The Dane talks about her retirement, Advantage Hers, Serena, her dad and a lot more. (Getty)

"I love my tennis identity. It's given me so much in life and it's part of who I am. I've worked so hard for everything I've done on court and I think I enjoy having that part of me."

The TENNIS.com Podcast catches up with Caroline Wozniacki this week to talk about her retirement, the launch of Advantage Hers, climbing Mount Kilimanjaro, her friendship with Serena Williams, her relationship with her dad, and a lot more. 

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Wozniacki picked up 30 titles during a successful career that spanned 15 years. Coming from the small nation of Denmark, she'd do her first media interview at eight years old and her natural young talent helped her develop a great relationship with the media that's continued today.

Turning pro at 15 in 2005, Wozniacki would skyrocket all the way to No. 1 by 2010 and finish as the year-end No. 1 two years in a row.

"Being No. 1 in the world of anything is pretty cool," the 30-year-old says. "And in tennis, in sport, in the biggest women's sport in the world, I think that's something nobody can ever take away from you."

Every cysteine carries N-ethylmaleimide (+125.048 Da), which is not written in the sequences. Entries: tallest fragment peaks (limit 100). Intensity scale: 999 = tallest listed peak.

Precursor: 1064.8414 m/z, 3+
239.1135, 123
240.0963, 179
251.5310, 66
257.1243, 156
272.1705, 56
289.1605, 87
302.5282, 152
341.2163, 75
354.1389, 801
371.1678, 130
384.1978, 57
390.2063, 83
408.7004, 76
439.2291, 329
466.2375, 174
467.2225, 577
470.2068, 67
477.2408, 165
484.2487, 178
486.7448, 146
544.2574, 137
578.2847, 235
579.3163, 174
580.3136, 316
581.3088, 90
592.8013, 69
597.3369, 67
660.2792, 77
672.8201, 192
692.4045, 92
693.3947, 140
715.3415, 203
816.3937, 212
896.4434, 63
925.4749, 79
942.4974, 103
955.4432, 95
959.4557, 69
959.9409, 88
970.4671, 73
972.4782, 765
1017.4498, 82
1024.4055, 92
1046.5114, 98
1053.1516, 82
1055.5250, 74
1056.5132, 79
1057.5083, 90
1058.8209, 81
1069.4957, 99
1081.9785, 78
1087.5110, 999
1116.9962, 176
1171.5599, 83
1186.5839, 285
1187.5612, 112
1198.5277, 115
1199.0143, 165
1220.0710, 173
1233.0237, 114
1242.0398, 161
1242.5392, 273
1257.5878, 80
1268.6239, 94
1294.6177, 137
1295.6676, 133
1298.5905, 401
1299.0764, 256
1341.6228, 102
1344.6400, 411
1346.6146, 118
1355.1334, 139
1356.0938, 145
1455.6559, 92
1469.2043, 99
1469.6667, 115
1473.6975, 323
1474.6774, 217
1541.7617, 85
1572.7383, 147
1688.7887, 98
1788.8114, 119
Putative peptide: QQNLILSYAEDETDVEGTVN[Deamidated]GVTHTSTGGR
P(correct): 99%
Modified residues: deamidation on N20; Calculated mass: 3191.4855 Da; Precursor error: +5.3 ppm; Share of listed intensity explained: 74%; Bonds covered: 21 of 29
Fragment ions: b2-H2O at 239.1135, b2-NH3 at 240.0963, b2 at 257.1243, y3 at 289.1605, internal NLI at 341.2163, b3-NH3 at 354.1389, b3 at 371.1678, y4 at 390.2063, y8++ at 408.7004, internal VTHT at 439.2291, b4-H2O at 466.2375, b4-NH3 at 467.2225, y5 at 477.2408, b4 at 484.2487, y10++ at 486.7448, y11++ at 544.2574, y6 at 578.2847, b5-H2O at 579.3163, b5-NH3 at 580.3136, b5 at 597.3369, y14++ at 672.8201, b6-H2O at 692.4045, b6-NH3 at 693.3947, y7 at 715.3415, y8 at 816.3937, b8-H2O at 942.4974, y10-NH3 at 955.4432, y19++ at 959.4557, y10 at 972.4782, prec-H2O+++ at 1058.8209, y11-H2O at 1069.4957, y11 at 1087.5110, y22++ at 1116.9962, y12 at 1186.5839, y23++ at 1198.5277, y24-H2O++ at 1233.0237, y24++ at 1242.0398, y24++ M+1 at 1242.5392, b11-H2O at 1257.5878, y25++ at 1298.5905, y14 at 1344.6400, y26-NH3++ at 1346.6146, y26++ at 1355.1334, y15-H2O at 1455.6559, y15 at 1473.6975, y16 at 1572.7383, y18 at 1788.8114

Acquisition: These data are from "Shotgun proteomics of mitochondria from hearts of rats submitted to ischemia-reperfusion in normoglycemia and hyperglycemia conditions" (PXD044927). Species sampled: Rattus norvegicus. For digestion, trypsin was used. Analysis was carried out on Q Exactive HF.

An incredibly consistent performer, the Dane won at least one title every year from 2008 until 2018. She picked up her then-biggest title at the 2017 WTA Finals and followed that with her first Grand Slam title at the 2018 Australian Open.

By that year's end, she revealed a diagnosis of rheumatoid arthritis. She'd continue her career for another season before announcing her retirement and playing her final match in the third round of the 2020 Australian Open.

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Since leaving the tour, Wozniacki has jumped into a new post-tennis life that has involved filming a TV show that follows her up Mount Kilimanjaro, quarantining with her husband David Lee—a former NBA champion, working out a lot and preparing for commentary.

"It's been really nice that I can just take a deep breath and recharge and now I'm ready to do more stuff and I'm excited for it," she says.

She just launched Advantage Hers, an awareness and empowerment campaign for women living with chronic inflammatory diseases. As expected, Wozniacki has taken her signature positive attitude from the court into tackling inflammatory diseases.

"Sometimes the disease will have an advantage over us, but most of the time we're going to try and beat the disease," she says. "And it's all about not getting frustrated when sometimes we have a bad day and just look for the most positive in every day I try and feel as good as healthy as possible."


The views, information, and/or opinions expressed are solely those of the podcast creators and do not necessarily represent those of The Tennis Channel, Inc., its affiliates or subsidiaries.